Distance: 10.6 miles (17 km)
Time: 4.5 hours, with about 45 minutes of stops
Elevation gain: 2,022 ft (616 metres)
Difficulty: terrain-wise, easy; navigation-wise, easy; fitness-wise, moderate
Drive: 45 minutes (30 miles) from old town Pasadena (along the 2 and the 3, or, more poetically, the Angeles Crest and Angeles Forest Highways) to Mill Creek Summit
Continuing the theme of escaping the Pasadena microclimate, this weekend we decided on a hike up near Palmdale at the eastern end of Los Padres national forest, since the forecast said sunny in Palmdale. After making some schoolboy navigation errors and finally putting ourselves straight, we decided the planned route would probably be still just about spoilt by a copycat cloud layer west of Palmdale, so we took a look at Google Maps in the petrol station and identified two possible alternatives not too far from the 14. One was Indian Canyon trailhead (exit 11 from the 14, then 7.5 miles along Soledad Canyon Rd) for a section of the Pacific Crest Trail just before it leaves the national forest, but that was right on the edge of the Angeles cloud patch: a bit too risky. The other was Mill Creek Summit, in the north central San Gabriels, much further into the safe sun zone. We got there around 12:30.
This little picnic site on the 3 is also on the Pacific Crest Trail, before it takes in Mount Gleason and then descends north to come out at Indian Canyon and cross the valley into Los Padres. We decided to head east, further into the centre of the San Gabriels, and took up the trail in the southeastern corner of the parking area. First the trail climbs very gently along a north- and then west-facing slope towards a saddle.
Then at about 3 miles (4.8 km) it kinks east before the saddle to come out on a ridge with Mojave views.
The trail then doubles back on itself to head south and then south-east along the ridge. Just after the northernmost point (and around 1 hour 25 minutes in) we cut off east from the trail and had our picnic leaning against a big rock overlooking the desert.
Then onwards, and after 8ish minutes we came to a junction with a smaller path heading due south, which we thought we’d try in case it made a nice circular route back to our starting point. But after a few minutes it petered out into fallen trees and undergrowth and we retraced our steps to the PCT.
The trail continues its very gentle ascent along the north-facing ridge, and takes in a final section heading almost directly south towards a saddle (another 2.3 miles / 3.7 km).
We were happy to realise that this must be the Mount Pacifico saddle, and scrambled up the little summit of rocks just west of the junction with the fire road. It was most gratifying to admire the masts of Mount Wilson emerging out of the dense marine layer which clearly still blanketing Pasadena: it looks so nice and white and fluffy from the top when it’s just damp grey gloom from underneath.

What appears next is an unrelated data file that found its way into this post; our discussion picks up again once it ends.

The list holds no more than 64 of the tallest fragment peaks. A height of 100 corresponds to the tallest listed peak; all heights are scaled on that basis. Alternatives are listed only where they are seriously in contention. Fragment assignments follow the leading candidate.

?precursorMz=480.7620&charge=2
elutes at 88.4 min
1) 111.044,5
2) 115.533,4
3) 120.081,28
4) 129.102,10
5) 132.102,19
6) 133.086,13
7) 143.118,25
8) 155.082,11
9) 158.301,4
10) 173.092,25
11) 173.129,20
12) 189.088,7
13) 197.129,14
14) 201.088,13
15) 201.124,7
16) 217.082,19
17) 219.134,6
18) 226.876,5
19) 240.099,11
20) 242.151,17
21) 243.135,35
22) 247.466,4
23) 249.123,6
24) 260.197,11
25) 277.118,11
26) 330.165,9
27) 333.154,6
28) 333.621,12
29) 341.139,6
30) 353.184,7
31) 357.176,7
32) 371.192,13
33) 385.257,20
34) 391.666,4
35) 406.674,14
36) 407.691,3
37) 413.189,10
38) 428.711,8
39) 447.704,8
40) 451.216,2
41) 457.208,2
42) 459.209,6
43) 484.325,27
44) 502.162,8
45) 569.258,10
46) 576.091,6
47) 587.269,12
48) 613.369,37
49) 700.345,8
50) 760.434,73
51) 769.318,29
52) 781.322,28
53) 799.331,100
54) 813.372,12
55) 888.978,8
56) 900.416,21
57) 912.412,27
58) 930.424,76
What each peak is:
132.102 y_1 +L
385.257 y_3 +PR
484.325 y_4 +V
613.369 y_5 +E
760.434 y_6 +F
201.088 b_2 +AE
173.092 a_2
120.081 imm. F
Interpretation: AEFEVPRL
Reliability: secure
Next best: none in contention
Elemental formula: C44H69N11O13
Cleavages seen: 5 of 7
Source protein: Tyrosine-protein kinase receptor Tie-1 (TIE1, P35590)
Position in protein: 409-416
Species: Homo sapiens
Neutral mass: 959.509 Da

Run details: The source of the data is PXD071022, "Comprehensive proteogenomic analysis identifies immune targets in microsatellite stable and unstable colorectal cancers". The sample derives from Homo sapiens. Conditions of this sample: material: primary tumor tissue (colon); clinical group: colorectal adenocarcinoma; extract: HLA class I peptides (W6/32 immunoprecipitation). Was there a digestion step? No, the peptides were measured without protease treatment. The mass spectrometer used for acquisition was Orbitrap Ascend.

After sitting a few minutes and enjoying a dram of whisky amid the rock formations, somehow it never occurred to us to follow the fire road up to the Pacifico summit, maybe because this was turning into a slightly longer route than anticipated, and we were glad to have discovered the possibility of making it circular. So we set off on the return leg down the fire road heading south and then west. In about 0.6 miles (1 km) it meets a bigger dirt road, the Pacifico Mountain Road. (It isn’t this motorway-like for long!)
This track takes you all the way back to the car park, meandering gently downhill for 4.6 miles (7.4 km) with beautiful green southerly views to complement all the northern desert ones from earlier.
After the intersection with the Forest Service Road 3N90 (at 1.3 miles / 2.1 km from the junction onto the Pacifico Mountain Road), you come in sight of the car park again, and when the track came close to the PCT (at 3.6 miles / 5.8 km from the junction) we scrambled down a little slope to get back to the trail and shorten the end a tiny bit. We then realised we could also have done this more easily later on, just after the red barrier by the electricity pylon (at 4.3 miles / 6.9 km).
No pictures of this last section because battery dead, but we were back just after 5 pm, and enjoyed the late-afternoon emptiness of the Forest Highway before the return to traffic, and cloud, on the Crest Highway home.
Nice to have created our very own hike without the help of any books or others blogs!